Over 25% of U.S. electricity came from renewables in first half of 2022

Renewable energy sources provided 25.23% of the country’s electrical generation capacity in the first six months of 2022, this according to a SUN DAY Campaign review of data just released by the US Energy Information Administration (EIA).

The latest issue of EIAs “Electric Power Monthly” report (with data through June 30, 2022) reveals that renewable energy sources (including residential solar systems) increased their electrical output by nearly one-fifth (18.45%) compared to the same period a year earlier and provided just over one-quarter or total US electrical generation.

For the six-month period, electrical generation by wind increased by 24.67% and provided 11.55% of total electrical generation. Meanwhile, solar sources grew by 27.72% and provided 4.94% of the nation’s electrical output. In June alone, solar accounted for 5.70% of US electrical generation.

Taken together, renewable energy sources comfortably out-produced both coal and nuclear power by 28.76% and 38.81%, respectively. The combination of just wind and solar generated almost as much as the nation’s nuclear power plants (344,685 GWh vs. 379,927 GWh) and, in fact, actually out-produced nuclear in the month of April.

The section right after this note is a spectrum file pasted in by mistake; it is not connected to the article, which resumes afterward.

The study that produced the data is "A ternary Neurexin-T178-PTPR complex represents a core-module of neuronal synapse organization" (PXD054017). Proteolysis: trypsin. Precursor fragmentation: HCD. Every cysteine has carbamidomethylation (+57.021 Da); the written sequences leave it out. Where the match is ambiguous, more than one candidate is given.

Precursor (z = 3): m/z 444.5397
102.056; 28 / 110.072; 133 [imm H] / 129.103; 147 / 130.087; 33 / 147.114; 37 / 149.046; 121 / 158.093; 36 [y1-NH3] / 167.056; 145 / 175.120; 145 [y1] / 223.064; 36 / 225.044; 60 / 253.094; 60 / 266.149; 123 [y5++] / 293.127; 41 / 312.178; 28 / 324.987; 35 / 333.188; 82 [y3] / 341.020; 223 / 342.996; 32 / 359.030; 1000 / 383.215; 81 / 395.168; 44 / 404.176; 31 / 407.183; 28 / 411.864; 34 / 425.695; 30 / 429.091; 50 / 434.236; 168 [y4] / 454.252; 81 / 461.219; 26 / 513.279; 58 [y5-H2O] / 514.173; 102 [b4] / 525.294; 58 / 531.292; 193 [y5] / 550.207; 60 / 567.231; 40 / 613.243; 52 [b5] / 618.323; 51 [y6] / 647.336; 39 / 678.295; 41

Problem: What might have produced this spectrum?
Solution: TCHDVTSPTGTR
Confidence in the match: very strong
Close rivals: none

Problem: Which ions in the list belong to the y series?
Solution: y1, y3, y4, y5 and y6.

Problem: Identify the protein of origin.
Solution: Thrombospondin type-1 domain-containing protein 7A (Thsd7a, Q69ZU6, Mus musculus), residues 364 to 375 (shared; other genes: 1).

EIA has projected that renewable energy sources will provide 22% of US electrical output this year. Including power generated by residential solar, renewables actually provided 22.3% last year and 24.4% in the first quarter of this year. At the year’s half-way point, renewables have already surpassed 25% — surpassing EIA’s yearly projections already.

“Renewables seem aimed to once again out-perform official government forecasts,” noted the SUN DAY Campaign’s executive director Ken Bossong. “Now providing one-quarter of the nation’s electrical output, it is conceivable that with the incentives provided by the new Inflation Reduction Act, wind, solar and other renewables will reach the one-third point within the next few years and dominate electrical generation thereafter .”

News item from SUN DAY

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